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Multiscale Mountain Waves Influencing a Major Orographic Precipitation Event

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  • 1 Department of Atmospheric Sciences, University of Washington, Seattle, Washington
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Abstract

This study combines high-resolution mesoscale model simulations and comprehensive airborne Doppler radar observations to identify kinematic structures influencing the production and mesoscale distribution of precipitation and microphysical processes during a period of heavy prefrontal orographic rainfall over the Cascade Mountains of Oregon on 13–14 December 2001 during the second phase of the Improvement of Microphysical Parameterization through Observational Verification Experiment (IMPROVE-2) field program. Airborne-based radar detection of precipitation from well upstream of the Cascades to the lee allows a depiction of terrain-induced wave motions in unprecedented detail.

Two distinct scales of mesoscale wave–like air motions are identified: 1) a vertically propagating mountain wave anchored to the Cascade crest associated with strong midlevel zonal (i.e., cross barrier) flow, and 2) smaller-scale (<20-km horizontal wavelength) undulations over the windward foothills triggered by interaction of the low-level along-barrier flow with multiple ridge–valley corrugations oriented perpendicular to the Cascade crest. These undulations modulate cloud liquid water (CLW) and snow mixing ratios in the fifth-generation Pennsylvania State University–National Center for Atmospheric Research (PSU–NCAR) Mesoscale Model (MM5), with modeled structures comparing favorably to radar-documented zones of enhanced reflectivity and CLW measured by the NOAA P3 aircraft.

Errors in the model representation of a low-level shear layer and the vertically propagating mountain waves are analyzed through a variety of sensitivity tests, which indicated that the mountain wave’s amplitude and placement are extremely sensitive to the planetary boundary layer (PBL) parameterization being employed. The effects of 1) using unsmoothed versus smoothed terrain and 2) the removal of upstream coastal terrain on the flow and precipitation over the Cascades are evaluated through a series of sensitivity experiments. Inclusion of unsmoothed terrain resulted in net surface precipitation increases of ∼4%–14% over the windward slopes relative to the smoothed-terrain simulation. Small-scale waves (<20-km horizontal wavelength) over the windward slopes significantly impact the horizontal pattern of precipitation and hence quantitative precipitation forecast (QPF) accuracy.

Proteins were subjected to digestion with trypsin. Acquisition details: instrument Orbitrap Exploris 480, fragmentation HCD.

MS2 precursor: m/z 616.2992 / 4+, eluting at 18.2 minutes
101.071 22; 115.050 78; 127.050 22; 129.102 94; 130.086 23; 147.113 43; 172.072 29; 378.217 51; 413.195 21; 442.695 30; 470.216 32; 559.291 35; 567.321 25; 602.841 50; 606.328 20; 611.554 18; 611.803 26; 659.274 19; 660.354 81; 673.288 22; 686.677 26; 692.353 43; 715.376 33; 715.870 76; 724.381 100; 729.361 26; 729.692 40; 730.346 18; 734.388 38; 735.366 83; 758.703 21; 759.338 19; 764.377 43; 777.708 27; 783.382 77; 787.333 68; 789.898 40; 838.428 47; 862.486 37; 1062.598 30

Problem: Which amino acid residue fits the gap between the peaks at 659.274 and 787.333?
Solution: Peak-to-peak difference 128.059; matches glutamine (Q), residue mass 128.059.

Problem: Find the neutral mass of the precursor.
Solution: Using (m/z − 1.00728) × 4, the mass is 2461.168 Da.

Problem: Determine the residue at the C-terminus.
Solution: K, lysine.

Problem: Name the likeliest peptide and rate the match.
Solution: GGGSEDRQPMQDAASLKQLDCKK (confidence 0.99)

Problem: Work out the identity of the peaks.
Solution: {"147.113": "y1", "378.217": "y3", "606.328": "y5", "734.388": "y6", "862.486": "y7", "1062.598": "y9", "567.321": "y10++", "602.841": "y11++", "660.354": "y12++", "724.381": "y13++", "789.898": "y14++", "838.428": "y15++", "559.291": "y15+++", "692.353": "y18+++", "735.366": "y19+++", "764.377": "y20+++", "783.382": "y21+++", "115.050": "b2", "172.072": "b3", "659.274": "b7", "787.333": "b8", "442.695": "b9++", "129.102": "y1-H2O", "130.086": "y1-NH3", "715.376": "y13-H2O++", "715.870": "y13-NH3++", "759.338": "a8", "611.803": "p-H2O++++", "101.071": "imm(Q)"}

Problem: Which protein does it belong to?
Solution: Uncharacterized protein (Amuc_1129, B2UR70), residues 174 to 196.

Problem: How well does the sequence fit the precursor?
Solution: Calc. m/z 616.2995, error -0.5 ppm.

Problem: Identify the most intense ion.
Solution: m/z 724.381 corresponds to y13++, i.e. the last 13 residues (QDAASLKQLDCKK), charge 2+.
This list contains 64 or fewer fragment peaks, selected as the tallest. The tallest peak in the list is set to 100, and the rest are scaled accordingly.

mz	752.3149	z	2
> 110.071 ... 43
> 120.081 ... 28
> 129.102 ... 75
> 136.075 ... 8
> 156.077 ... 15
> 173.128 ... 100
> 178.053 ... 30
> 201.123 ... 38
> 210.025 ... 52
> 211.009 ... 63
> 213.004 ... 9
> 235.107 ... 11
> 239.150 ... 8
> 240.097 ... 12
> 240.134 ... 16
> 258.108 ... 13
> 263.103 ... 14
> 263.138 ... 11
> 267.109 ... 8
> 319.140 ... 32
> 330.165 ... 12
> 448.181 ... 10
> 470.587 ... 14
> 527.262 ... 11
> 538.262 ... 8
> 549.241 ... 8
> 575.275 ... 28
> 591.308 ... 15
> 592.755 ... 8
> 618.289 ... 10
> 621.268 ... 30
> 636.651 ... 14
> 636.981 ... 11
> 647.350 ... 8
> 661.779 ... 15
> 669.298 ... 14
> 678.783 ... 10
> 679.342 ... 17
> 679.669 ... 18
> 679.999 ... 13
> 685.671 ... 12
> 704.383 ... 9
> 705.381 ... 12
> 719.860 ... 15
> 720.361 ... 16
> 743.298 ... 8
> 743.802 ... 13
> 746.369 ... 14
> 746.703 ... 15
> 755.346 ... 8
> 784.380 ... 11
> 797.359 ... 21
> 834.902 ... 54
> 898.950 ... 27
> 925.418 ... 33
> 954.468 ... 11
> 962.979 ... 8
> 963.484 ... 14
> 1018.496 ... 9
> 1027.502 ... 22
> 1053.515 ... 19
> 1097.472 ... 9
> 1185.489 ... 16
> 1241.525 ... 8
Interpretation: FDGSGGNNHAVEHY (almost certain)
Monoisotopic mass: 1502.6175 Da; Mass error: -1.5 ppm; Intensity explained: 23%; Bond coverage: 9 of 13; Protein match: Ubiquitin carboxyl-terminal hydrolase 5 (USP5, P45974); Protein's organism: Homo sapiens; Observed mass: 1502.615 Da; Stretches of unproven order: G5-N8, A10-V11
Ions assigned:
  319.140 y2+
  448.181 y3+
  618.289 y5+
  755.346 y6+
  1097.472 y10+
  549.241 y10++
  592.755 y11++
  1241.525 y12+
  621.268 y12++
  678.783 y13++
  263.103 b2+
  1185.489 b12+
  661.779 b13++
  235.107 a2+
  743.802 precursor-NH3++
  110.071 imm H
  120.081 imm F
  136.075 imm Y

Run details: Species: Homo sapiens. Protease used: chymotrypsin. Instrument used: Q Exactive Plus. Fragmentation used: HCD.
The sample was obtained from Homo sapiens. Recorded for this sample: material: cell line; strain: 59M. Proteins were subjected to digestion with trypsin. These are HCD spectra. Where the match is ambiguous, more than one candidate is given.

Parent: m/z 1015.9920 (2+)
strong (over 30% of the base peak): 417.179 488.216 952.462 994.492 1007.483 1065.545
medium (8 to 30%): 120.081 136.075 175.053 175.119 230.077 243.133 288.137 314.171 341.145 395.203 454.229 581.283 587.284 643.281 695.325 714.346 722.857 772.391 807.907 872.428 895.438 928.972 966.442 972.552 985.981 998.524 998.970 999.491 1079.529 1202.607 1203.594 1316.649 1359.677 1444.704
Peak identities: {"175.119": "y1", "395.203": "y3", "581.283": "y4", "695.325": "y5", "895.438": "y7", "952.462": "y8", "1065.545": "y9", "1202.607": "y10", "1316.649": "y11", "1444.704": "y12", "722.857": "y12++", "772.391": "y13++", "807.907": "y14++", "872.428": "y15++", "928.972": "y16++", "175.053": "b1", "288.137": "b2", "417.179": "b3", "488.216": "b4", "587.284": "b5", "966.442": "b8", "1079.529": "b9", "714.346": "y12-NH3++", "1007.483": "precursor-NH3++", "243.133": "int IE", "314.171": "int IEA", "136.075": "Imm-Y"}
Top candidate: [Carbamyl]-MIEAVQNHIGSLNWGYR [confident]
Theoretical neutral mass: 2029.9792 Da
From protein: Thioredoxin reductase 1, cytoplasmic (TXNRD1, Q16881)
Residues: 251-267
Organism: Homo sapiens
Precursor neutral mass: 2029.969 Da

Corresponding author address: Matthew F. Garvert, Department of Atmospheric Sciences, University of Washington, 408 ATG Building, Box 351640, Seattle, WA 98195-1640. Email: mgarvert@atmos.washington.edu

Abstract

This study combines high-resolution mesoscale model simulations and comprehensive airborne Doppler radar observations to identify kinematic structures influencing the production and mesoscale distribution of precipitation and microphysical processes during a period of heavy prefrontal orographic rainfall over the Cascade Mountains of Oregon on 13–14 December 2001 during the second phase of the Improvement of Microphysical Parameterization through Observational Verification Experiment (IMPROVE-2) field program. Airborne-based radar detection of precipitation from well upstream of the Cascades to the lee allows a depiction of terrain-induced wave motions in unprecedented detail.

Two distinct scales of mesoscale wave–like air motions are identified: 1) a vertically propagating mountain wave anchored to the Cascade crest associated with strong midlevel zonal (i.e., cross barrier) flow, and 2) smaller-scale (<20-km horizontal wavelength) undulations over the windward foothills triggered by interaction of the low-level along-barrier flow with multiple ridge–valley corrugations oriented perpendicular to the Cascade crest. These undulations modulate cloud liquid water (CLW) and snow mixing ratios in the fifth-generation Pennsylvania State University–National Center for Atmospheric Research (PSU–NCAR) Mesoscale Model (MM5), with modeled structures comparing favorably to radar-documented zones of enhanced reflectivity and CLW measured by the NOAA P3 aircraft.

Errors in the model representation of a low-level shear layer and the vertically propagating mountain waves are analyzed through a variety of sensitivity tests, which indicated that the mountain wave’s amplitude and placement are extremely sensitive to the planetary boundary layer (PBL) parameterization being employed. The effects of 1) using unsmoothed versus smoothed terrain and 2) the removal of upstream coastal terrain on the flow and precipitation over the Cascades are evaluated through a series of sensitivity experiments. Inclusion of unsmoothed terrain resulted in net surface precipitation increases of ∼4%–14% over the windward slopes relative to the smoothed-terrain simulation. Small-scale waves (<20-km horizontal wavelength) over the windward slopes significantly impact the horizontal pattern of precipitation and hence quantitative precipitation forecast (QPF) accuracy.

Corresponding author address: Matthew F. Garvert, Department of Atmospheric Sciences, University of Washington, 408 ATG Building, Box 351640, Seattle, WA 98195-1640. Email: mgarvert@atmos.washington.edu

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